In my work with people to help them become more physically available, I encounter many who are not at peace with the “frames” God “wove” for them. Given a choice, they would trade in what they were given for another “model.” This discontentedness is broad and crosses all body types: The endomorph who wants to be thin like an ectomorph, the ectomorph who wants to be stronger like a mesomorph or endomorph, etc. Depending upon what sport or vocation someone might want to excel at, there is yet another opportunity for dissatisfaction.
Aside from our physiology, it is common for us to lose our childhood innocence and become increasingly dissatisfied with our aesthetics. Freckles, birthmarks, eye color, hair texture and more become a feeding ground for discontent as we grow older and are informed of our “flaws” and “imperfections” by our culture, our peer group, or even our families.
When we are tempted to be angry with how we were fashioned, we need to understand the insulting nature of our displeasure and the offense this causes our Creator:
Who are you, a mere human being, to argue with God? Should the thing that was created say to the one who created it, “Why have you made me like this?
Our appropriate perspective should be to accept with humility and gratitude the body type we’ve been given and seek to become the best version of what God intended for us.
Our appropriate perspective should be to accept with humility and gratitude the body type we’ve been given and seek to become the best version of what God intended for us. For starters, this would mean understanding what would constitute an appropriate body fat level and lean muscle content for our body type that would allow us to function most effectively and productively.
Perhaps the discontentedness many feel regarding their physical bodies has more to do with what they have become rather than how God created them. Sadly, the idea of viewing their naked body is abhorrent to many Christians. While we need to avoid narcissism, I don’t believe this was God’s intent. David, the author of Psalm 139 was in awe of his physiology despite being viewed as less than ideal physically by kings and prophets. When we struggle with seeing ourselves positively, it should be of great encouragement to know that there is much we can do to align ourselves with His physiological intent when we view our physical bodies as a consequential stewardship.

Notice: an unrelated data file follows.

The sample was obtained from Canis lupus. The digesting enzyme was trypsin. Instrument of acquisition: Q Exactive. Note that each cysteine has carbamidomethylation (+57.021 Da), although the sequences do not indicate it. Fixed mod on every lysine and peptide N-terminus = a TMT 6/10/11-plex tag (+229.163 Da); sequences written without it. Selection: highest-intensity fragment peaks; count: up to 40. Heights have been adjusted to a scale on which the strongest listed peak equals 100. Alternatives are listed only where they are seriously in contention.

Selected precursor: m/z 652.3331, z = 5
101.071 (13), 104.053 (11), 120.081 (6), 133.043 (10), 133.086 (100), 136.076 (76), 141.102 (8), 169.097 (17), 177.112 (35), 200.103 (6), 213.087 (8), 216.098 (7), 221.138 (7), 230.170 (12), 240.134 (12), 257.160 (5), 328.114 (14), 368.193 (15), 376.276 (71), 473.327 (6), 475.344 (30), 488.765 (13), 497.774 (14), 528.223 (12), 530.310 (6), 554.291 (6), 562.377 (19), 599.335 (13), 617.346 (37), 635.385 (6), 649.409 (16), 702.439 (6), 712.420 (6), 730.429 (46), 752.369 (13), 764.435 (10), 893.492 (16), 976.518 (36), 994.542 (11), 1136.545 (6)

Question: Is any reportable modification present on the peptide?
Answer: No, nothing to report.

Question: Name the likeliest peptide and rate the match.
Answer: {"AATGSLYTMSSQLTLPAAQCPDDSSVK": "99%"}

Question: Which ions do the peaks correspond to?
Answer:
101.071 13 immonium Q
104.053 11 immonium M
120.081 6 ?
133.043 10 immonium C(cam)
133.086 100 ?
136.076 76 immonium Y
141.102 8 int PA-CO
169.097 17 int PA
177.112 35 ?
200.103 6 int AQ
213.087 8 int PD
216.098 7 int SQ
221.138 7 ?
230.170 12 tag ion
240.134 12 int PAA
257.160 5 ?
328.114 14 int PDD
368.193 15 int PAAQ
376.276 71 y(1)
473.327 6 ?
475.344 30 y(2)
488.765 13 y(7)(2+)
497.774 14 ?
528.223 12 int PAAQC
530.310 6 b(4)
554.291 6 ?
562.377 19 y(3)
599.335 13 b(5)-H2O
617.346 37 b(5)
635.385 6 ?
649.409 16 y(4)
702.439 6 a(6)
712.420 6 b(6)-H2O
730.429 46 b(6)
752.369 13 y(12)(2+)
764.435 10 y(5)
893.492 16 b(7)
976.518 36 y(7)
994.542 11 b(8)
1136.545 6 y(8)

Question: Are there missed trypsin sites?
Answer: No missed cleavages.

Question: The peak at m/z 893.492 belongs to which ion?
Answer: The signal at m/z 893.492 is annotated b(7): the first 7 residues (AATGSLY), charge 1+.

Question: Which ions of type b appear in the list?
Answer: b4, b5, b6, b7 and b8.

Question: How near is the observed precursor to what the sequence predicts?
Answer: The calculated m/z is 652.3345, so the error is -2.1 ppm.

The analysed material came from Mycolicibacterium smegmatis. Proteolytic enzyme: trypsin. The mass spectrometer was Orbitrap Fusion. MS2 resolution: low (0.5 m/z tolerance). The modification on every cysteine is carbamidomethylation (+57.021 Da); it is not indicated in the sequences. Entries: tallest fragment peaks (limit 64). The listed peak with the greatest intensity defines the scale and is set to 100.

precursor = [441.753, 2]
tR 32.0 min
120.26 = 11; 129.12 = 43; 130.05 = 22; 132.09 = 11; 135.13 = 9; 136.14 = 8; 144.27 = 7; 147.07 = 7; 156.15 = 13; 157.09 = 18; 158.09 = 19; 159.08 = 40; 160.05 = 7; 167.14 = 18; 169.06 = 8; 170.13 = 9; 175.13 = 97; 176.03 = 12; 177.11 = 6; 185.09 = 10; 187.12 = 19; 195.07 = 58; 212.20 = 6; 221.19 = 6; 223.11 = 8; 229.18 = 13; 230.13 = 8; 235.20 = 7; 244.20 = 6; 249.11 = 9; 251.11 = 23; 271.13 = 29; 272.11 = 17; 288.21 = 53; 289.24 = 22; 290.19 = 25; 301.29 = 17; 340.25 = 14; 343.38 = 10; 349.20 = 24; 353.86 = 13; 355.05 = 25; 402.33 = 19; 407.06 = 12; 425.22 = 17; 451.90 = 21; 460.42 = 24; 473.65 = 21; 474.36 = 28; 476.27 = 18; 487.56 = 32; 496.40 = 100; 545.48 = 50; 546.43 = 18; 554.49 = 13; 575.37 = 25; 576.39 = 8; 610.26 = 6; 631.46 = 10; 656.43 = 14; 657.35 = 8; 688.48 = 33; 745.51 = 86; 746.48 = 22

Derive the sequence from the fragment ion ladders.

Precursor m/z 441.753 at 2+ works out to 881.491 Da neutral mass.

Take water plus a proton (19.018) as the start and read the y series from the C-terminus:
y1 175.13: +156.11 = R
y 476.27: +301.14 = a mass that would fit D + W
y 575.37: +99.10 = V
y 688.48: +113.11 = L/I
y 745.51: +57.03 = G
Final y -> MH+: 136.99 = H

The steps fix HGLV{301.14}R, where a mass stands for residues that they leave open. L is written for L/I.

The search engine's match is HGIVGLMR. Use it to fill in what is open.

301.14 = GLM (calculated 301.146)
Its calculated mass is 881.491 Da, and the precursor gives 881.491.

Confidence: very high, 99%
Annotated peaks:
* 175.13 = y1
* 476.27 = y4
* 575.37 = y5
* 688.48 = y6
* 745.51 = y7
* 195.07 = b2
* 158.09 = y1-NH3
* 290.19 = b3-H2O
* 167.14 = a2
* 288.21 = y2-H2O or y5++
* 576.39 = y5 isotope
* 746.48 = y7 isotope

The Apostle Paul encourages us to pursue contentment in all the circumstances of our lives:
I know what it is to be in need, and I know what it is to have plenty. I have learned the secret of being content in any and every situation, whether well fed or hungry, whether living in plenty or in want. I can do all this through him who gives me strength.
-Phil 4: 12-13
Arriving at a place of contentment with our bodies is more than “learning to love ourselves as we are.” A biblical perspective also avoids neglect or self-obsession. We all benefit from understanding:
- God created me uniquely, lovingly, and purposefully.
- God had a physiological intent and purpose for me. There is a “best version of me” that sprang from His creative genius.
- As I consider God’s vocational, relational, financial, and spiritual purposes for my life, it would be important to consider and align myself with His physiological purpose as well.
- Understanding my body type provides clues as to the “base model” he designed for me.
- God’s greatest concern is for our physical availability and functionality, not our aesthetic beauty.
- Gaining contentment with our physiology may include both raising our standard of fitness to align with His intent and turning a deaf ear to our culture’s perspective of our bodies.
If you are interested in knowing more about body types and discovering yours, fill out the form below for your free quiz!
Before, I go, I would like to leave you with this.
You were created perfectly and beautifully by a loving Creator. Let this song by Nicole Nordman encourage you in your acceptance of who God made you to be.